News and Commentary

Gene Therapy (2006) 13, 585–586. doi:10.1038/; published online 6 October 2005

Nonviral gene delivery: Thinking of silica

D Luo1 and W M Saltzman2

  1. 1Department of Biological and Environmental Engineering, Cornell University, Ithaca, NY, USA
  2. 2Department of Biomedical Engineering, Yale University, New Haven, CT 6520, USA. E-mail:

We have known for a while that silica is a promising candidate gene delivery vector. New in vivo data from Dhruba Bharali and co-workers raise the hopes a notch for such approaches by showing that organically modified silica nanoparticles (that the authors call ORMOSIL) can be used to deliver genes to the brain.1

Silica, a major and natural component of sand and glass, has been employed in material sciences and engineering for many years. It is a versatile material due to the variety of available chemical and physical modifications that are available. Silica is also a relatively benign material due to its biocompatibility – many people eat it as a dietary supplement. Recently, silica has been used for gene delivery, as researchers around the world have pursued more efficient DNA delivery vectors for both basic research and clinical trials.

For nonviral gene delivery, DNA must be complexed with transfection reagents before it can be efficiently delivered into cells. Most DNA transfection reagents utilize the cationic nature of synthetic polymers, dendrimers, and lipids to condense plasmid DNA. Pure silica nanoparticles without surface modifications do not seem to be able to condense and deliver DNA. However, in cultured cells they are able to aid other cationic transfection reagents for enhanced gene delivery, primarily due to a 'concentration' mechanism where dense silica nanoparticles concentrate DNA-transfection reagent complexes at the surface of cell monolayers due to gravity.2 These silica-mediated DNA delivery systems turned out to be very versatile, and were further developed into modular transfection systems, in which different components (including fluorescent dyes) can be incorporated to aid in intracellular tracking.3, 4, 5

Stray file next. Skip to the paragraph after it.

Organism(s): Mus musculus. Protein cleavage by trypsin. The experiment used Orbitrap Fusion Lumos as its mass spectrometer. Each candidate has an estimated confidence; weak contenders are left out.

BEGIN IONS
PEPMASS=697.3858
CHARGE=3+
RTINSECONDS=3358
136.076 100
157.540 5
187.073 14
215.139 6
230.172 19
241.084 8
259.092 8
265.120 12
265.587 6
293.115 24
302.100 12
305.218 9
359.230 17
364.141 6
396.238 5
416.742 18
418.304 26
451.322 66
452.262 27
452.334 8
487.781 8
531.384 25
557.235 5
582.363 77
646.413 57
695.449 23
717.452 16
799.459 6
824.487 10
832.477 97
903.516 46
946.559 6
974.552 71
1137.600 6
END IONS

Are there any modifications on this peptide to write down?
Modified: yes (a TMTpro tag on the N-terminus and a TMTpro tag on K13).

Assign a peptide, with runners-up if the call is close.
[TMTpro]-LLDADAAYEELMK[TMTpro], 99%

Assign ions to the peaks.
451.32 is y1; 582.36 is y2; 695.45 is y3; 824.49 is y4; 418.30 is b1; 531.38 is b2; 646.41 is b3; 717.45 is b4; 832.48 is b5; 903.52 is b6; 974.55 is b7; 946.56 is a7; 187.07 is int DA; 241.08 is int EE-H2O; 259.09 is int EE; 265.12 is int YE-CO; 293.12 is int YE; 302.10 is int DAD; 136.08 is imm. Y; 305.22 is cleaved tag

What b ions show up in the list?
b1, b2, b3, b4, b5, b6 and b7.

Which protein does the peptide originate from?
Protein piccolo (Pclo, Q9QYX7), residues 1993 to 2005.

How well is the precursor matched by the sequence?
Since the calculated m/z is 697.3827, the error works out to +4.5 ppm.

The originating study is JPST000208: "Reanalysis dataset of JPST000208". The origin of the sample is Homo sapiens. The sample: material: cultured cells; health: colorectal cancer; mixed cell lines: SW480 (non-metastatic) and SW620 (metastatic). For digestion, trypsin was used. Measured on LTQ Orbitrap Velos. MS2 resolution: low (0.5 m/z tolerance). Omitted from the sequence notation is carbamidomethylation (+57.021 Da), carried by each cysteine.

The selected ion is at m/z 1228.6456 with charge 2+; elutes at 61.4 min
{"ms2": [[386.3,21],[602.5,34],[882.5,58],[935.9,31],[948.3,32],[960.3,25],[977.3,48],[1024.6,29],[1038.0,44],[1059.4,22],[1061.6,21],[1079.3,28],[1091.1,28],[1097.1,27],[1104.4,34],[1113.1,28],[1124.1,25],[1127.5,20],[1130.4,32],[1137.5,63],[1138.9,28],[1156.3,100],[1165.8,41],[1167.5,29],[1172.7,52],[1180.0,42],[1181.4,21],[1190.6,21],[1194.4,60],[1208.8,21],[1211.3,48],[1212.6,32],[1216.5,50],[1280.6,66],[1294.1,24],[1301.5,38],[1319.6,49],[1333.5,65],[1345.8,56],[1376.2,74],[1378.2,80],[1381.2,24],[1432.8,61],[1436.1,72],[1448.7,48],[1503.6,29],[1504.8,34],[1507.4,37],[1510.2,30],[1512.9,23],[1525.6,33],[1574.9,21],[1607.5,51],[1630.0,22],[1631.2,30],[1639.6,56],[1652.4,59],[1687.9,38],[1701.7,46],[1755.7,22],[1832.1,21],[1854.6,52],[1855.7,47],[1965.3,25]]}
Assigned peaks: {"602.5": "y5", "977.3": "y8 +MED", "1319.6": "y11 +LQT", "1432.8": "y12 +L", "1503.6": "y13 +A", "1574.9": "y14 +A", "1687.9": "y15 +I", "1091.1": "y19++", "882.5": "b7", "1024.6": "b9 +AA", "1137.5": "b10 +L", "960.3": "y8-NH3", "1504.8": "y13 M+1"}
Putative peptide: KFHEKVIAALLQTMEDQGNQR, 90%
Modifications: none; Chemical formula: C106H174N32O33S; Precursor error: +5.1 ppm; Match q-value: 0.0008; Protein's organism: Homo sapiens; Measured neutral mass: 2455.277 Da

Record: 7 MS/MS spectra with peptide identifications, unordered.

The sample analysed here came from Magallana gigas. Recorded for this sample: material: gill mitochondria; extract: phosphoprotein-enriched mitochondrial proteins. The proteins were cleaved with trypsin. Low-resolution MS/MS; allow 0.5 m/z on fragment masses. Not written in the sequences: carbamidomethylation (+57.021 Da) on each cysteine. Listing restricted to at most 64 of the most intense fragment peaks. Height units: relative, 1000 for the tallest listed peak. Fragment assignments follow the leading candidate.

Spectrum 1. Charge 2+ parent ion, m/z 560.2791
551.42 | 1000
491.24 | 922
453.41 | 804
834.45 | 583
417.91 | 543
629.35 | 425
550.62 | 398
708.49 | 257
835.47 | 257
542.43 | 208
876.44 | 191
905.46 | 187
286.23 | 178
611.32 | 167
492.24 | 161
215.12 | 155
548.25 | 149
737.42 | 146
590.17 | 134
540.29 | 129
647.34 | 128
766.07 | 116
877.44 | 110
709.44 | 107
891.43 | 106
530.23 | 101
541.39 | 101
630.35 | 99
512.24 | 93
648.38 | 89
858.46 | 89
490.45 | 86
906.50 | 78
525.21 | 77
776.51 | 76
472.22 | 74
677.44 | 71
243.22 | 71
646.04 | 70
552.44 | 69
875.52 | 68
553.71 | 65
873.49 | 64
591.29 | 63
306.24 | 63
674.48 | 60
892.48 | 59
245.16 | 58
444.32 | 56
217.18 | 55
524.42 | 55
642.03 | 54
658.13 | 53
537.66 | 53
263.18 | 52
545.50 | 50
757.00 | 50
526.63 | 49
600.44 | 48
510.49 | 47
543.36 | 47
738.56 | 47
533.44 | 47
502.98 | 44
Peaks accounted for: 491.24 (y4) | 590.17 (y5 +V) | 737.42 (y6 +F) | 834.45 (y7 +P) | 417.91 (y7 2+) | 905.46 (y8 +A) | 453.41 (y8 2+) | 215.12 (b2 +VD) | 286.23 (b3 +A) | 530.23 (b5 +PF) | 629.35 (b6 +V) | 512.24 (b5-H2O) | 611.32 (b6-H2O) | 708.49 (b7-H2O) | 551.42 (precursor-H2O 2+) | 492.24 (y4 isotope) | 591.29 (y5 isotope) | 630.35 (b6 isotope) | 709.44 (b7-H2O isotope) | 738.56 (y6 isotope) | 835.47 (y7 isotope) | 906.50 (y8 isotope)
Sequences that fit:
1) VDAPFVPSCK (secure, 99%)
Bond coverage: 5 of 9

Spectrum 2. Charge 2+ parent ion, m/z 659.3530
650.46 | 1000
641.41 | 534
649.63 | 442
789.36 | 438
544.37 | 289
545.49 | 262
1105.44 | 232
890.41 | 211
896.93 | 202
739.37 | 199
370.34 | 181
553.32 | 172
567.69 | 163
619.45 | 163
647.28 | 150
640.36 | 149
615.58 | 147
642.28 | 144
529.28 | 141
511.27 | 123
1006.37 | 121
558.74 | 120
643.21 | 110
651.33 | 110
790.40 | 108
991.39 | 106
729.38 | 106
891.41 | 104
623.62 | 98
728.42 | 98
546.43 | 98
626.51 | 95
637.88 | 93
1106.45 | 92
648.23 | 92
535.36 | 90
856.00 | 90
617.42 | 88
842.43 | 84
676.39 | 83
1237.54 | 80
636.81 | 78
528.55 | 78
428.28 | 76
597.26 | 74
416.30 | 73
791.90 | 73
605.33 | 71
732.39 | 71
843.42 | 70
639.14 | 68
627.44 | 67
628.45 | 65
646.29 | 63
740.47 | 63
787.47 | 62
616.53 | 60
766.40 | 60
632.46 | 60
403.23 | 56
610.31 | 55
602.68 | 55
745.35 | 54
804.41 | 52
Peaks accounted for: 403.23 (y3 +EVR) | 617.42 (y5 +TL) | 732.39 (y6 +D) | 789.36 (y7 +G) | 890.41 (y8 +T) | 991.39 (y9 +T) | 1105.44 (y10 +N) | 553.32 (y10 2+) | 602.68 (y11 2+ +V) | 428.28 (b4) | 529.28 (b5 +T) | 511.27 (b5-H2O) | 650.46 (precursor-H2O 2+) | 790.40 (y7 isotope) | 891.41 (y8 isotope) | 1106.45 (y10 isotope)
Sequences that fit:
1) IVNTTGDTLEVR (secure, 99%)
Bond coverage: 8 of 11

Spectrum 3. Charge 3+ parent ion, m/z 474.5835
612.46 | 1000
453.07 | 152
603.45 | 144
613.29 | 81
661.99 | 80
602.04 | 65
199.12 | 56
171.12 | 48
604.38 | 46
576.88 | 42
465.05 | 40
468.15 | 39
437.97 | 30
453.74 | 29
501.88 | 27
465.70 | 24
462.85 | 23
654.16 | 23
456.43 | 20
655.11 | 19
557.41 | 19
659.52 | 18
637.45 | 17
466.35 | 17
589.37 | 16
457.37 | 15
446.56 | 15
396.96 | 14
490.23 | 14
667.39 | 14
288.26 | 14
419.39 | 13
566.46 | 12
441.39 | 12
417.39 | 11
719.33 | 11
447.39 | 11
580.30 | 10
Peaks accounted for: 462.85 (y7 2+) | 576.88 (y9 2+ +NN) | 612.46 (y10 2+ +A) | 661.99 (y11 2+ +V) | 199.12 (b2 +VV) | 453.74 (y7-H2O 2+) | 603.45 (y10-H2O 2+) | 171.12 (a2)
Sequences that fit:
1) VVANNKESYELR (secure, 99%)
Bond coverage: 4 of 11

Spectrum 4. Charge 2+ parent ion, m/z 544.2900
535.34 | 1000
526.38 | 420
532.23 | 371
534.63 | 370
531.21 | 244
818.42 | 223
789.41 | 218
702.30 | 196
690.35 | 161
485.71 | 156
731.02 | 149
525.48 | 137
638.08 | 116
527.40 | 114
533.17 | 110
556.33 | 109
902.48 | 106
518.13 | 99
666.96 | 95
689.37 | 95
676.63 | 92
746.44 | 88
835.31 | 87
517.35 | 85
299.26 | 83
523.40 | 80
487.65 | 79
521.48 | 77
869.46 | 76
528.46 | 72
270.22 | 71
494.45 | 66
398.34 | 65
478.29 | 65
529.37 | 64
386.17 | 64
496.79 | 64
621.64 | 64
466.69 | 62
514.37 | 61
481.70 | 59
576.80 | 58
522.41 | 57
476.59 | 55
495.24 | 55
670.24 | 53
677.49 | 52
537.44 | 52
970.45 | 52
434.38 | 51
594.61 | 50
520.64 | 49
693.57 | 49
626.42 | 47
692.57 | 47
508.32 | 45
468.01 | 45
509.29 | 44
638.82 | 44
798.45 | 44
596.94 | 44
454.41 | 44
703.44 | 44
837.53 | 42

Additional surface modifications greatly extended the utility of silica nanoparticles in DNA delivery. For example, silica nanoparticles modified with aminosilanes (either N-(2-aminoethyl)-3-aminopropyltrimethoxysilane or N-(6-aminohexyl)-3-aminopropyltrimethoxysilane) were able to condense and deliver DNA, very much like cationic polymers,6, 7 without the addition of other cationic transfection reagents. Other cationic silica nanoparticles with surfaces modified by amino-hexyl-amino-propyltri-methoxysilane (AHAPS) were also reported recently to be successful transfection reagents.8 Moreover, a combination of polyamidoamine (PAMAM) dendrimer and silica nanoparticles was reported recently: mesoporous silica nanoparticles were covalently attached to low generation PAMAM dendrimers, leading to a transfection reagent that complexed and delivered DNA.9

Building upon their earlier success in fabricating ORMOSIL – which are essentially amino-functionalized ultra-fine silica nanoparticles5 – Bharali et al.1 now report its use for in vivo gene delivery in the brain. ORMOSIL's transfection efficiency was equal to or even better than Herpes Simplex Virus-1 (HSV-1). Moreover, ORMOSIL-mediated delivery does not cause the tissue damage or immunological side effects that have been commonly observed with viral-mediated gene delivery.10, 11